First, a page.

This year's IBC conference will highlight broadcasting’s current obsessions, which include some old topics such as workflow alongside social media and connected TV.
Video editing requires access to either uncompressed or lightly compressed sources at high bit rates, and until recently, had to be done on location for outside broadcast events because of networking costs, even if the capacity was available. But, there has been a trend toward centralized editing generally, and this was evident at the London Olympics because of the shortage, and therefore high cost, of studio space in London.
Even though there will have been relatively little time to digest them, the various lessons learned from the London Olympics will be used to create pointers for future major sporting events at IBC2012, as in the conference presentation “Brazil 2014: The Road To The Next FIFA World Cup.”
The award for the most used new buzzword at IBC2012 could well go to “transmedia,” which is defined as the services needed to deliver and monetize multimedia content across diverse platforms. It is really, therefore, part of the workflow story, but with some specific aspects that broadcasters will needs to be aware of at the service level, such as the role and relevance of targeting across platform boundaries, following consumers wherever they are, while being flexible enough to cater for the different qualities of tablets, smartphones, PCs, and larger screen TVs. This is not just a matter of the screen display, but also the attitude and expectation of consumers according to where they are and what they are doing. On a tablet, they may be more susceptible to interaction and be prepared to dive into a longer-form advertisement, while the big screen is the place for showing off some spectacular graphical images.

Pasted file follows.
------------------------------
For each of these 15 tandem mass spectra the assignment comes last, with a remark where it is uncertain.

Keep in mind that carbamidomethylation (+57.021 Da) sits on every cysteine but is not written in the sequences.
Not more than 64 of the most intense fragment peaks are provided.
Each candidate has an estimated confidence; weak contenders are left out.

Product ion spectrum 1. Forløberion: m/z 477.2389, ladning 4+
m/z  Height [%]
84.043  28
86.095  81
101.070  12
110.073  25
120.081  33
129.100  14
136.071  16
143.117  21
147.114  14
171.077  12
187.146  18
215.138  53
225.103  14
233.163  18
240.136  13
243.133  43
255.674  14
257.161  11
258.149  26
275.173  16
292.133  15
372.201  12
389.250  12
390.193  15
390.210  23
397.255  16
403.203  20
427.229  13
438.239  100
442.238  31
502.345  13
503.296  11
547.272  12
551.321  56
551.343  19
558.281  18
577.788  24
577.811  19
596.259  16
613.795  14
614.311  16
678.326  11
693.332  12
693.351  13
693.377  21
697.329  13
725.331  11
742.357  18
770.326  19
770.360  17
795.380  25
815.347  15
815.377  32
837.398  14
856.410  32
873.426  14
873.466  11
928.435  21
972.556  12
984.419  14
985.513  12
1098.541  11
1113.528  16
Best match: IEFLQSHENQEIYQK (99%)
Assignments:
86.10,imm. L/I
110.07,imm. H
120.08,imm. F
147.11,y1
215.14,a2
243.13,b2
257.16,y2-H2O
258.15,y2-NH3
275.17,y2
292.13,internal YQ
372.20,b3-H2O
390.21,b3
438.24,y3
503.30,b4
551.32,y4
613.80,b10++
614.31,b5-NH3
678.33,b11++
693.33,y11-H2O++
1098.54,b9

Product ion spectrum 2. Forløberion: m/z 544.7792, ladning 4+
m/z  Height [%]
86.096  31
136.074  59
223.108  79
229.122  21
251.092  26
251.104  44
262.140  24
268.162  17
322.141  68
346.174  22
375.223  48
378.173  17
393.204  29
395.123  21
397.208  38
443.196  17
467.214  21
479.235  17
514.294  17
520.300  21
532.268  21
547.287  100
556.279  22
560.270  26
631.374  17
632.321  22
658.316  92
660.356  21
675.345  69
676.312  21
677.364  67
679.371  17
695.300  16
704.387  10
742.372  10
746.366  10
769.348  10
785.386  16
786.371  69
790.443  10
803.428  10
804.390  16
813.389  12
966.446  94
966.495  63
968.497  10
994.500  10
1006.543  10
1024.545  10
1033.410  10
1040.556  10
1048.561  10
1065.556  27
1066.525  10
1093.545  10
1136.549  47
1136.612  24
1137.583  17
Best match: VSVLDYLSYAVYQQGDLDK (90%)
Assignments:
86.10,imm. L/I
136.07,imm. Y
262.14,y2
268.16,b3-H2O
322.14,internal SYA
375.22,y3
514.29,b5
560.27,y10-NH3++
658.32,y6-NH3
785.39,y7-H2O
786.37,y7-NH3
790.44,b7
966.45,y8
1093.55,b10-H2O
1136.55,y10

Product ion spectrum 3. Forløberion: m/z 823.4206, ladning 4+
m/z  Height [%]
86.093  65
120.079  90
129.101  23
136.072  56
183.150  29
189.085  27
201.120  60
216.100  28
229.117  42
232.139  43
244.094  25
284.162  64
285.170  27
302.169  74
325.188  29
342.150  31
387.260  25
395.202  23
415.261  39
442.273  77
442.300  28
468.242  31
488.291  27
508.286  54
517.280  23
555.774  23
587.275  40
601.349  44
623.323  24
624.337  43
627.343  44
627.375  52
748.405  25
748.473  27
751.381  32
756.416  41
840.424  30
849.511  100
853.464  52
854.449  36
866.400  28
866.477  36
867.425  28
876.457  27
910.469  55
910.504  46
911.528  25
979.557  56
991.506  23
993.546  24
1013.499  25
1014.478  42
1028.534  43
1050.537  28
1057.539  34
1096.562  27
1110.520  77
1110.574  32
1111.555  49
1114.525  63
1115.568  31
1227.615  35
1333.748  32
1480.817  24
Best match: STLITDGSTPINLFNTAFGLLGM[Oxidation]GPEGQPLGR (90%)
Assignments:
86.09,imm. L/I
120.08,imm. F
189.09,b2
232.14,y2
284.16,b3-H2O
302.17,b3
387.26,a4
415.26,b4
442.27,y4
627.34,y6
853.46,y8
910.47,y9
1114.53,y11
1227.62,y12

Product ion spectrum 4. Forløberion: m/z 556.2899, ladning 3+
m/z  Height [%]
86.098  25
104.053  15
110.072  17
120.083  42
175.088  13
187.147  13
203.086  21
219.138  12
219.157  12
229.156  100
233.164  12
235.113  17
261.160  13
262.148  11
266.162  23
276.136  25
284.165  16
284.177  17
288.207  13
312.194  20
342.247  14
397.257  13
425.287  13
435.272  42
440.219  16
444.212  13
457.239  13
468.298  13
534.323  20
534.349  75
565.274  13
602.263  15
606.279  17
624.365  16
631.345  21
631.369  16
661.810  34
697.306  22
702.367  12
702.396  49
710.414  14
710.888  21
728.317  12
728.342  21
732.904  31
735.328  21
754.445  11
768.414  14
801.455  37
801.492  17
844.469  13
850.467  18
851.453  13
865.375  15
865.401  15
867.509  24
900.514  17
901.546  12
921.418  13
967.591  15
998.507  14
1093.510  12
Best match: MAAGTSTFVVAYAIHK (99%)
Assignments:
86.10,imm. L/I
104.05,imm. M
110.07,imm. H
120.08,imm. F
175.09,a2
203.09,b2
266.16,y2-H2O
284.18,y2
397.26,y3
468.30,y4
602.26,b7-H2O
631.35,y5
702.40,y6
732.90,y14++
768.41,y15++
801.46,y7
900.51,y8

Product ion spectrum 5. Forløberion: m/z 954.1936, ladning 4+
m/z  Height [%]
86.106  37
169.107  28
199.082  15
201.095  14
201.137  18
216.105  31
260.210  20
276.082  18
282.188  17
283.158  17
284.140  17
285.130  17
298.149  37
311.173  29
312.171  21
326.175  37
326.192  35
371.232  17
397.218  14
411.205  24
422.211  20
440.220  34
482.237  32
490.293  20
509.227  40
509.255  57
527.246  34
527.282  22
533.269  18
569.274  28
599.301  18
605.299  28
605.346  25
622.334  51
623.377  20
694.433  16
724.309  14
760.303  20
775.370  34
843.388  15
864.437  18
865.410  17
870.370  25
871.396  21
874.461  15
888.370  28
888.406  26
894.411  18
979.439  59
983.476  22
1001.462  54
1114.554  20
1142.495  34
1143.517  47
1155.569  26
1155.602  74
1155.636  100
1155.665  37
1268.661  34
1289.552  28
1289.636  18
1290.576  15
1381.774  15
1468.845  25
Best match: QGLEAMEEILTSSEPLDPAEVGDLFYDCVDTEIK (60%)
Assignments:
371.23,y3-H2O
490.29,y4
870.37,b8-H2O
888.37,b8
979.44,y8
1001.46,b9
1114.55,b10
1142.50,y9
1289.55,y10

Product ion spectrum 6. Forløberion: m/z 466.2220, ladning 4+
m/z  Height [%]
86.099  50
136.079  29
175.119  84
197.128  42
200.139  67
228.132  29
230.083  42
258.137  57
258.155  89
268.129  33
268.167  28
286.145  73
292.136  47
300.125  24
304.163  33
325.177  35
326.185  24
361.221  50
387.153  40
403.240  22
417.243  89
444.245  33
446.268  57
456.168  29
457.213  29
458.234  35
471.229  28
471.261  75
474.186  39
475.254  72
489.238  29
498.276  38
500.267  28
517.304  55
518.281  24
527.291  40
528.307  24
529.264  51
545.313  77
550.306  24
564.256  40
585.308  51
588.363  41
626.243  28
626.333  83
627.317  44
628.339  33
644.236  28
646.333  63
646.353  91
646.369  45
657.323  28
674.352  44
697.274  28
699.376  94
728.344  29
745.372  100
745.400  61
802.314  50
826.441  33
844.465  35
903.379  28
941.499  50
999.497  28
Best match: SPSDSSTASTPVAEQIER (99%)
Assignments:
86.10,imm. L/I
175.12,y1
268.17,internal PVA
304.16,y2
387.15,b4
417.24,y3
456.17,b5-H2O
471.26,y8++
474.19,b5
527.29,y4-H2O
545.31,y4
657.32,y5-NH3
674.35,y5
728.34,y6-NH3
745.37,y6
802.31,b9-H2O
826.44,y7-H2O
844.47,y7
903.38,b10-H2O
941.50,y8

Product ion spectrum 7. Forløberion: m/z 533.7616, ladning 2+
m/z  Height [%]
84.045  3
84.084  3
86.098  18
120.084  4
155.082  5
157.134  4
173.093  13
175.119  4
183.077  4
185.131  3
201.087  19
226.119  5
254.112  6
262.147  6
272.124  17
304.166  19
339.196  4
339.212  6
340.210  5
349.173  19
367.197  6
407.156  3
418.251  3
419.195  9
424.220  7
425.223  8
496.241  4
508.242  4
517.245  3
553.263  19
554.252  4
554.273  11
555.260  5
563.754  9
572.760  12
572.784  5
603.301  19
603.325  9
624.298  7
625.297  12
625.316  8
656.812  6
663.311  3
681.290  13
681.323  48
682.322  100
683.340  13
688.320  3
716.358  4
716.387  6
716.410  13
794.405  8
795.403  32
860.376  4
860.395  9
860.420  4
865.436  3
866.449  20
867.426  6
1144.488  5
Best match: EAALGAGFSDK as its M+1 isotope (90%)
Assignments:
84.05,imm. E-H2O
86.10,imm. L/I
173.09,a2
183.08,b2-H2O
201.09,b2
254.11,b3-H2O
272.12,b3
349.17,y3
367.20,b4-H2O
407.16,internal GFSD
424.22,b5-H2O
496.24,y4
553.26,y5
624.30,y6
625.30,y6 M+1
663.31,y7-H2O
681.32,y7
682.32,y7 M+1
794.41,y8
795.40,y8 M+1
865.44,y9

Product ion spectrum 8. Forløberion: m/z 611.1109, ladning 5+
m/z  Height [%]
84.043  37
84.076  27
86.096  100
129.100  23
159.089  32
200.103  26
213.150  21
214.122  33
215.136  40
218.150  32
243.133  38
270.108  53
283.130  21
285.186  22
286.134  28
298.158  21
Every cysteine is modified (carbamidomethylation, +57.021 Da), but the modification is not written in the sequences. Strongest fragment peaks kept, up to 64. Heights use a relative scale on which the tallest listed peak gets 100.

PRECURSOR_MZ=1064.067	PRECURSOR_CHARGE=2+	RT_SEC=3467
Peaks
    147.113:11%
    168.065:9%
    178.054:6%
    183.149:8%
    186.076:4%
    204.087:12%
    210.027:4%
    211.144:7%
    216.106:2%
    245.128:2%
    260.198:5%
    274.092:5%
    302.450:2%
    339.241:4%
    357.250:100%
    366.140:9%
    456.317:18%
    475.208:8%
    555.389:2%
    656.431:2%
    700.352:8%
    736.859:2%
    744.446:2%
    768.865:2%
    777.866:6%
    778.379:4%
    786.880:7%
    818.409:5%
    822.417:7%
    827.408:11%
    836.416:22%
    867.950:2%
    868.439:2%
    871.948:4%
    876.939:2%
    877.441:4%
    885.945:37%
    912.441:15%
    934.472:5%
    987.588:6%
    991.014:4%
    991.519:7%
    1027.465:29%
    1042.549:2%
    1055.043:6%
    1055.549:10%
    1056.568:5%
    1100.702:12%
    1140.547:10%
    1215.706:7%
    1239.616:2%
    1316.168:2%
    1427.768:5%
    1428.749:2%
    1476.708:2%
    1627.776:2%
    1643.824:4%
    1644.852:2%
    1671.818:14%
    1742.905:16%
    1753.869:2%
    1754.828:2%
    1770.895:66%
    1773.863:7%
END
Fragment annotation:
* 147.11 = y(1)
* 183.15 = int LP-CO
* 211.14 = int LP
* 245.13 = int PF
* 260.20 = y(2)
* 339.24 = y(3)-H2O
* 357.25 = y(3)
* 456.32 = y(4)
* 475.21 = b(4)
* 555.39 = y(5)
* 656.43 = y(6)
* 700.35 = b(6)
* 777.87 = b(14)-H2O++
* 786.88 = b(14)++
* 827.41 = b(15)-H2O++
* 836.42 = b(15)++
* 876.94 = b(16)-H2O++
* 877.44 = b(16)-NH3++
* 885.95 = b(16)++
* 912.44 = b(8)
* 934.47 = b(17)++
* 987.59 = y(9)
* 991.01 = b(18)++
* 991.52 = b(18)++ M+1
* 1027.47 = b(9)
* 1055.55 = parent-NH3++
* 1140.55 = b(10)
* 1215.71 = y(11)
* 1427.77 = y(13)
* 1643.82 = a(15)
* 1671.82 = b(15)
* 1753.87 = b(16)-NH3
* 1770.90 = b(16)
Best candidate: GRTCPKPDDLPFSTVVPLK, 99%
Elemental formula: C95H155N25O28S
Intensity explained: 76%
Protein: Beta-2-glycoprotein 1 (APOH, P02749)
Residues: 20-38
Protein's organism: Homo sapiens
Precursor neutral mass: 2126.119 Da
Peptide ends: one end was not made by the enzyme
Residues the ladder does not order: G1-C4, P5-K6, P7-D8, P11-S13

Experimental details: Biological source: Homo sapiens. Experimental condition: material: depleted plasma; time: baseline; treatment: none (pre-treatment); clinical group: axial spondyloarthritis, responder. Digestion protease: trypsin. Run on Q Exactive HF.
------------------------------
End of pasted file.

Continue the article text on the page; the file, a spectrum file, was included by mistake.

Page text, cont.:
When it comes to targeted and interactive advertising, the second screen will play an increasing role that will be thrashed out in the IBC2012 conference forum “Advertising Embraces Transmedia: How the Second Screen is Key to New Relationships.” Social media will also loom large in the transmedia debates at IBC, but given the difficulties broadcasters and pay TV operators have had embracing it, delegates will be interested in the various case studies that will be presented at IBC2012.
It can sometimes be instructive to spot what themes have become less prominent at IBC2012 compared to recent years, although this does not always reflect what is actually happening on the ground. At least at the conference, Content Distribution Networks (CDNs) have sunk down the agenda, but this is most likely because they are now being deployed and used with the talking over, since hype tends to precede either reality or oblivion. In the case of CDNs, it is the first of those two. Perhaps more surprisingly is that adaptive streaming (although of course reasonably prominent at IBC2012) has a slightly lower profile than at IBC2011. This may be because the momentum behind MPEG DASH as a unifying force has become so unstoppable that it does not provoke so much discussion.
The higher level issues of integration, migration and synergy will then provide the unifying themes of IBC2012 and its conference, but no broadcasting show is ever complete without plenty of discussion about rights, privacy and revenue protection. The proliferation of OTT has brought piracy right back on the agenda for pay TV operators, while causing agonies for major rights holders and particularly the Hollywood studios. So, if anything, piracy and content protection will also loom larger than ever at IBC2012.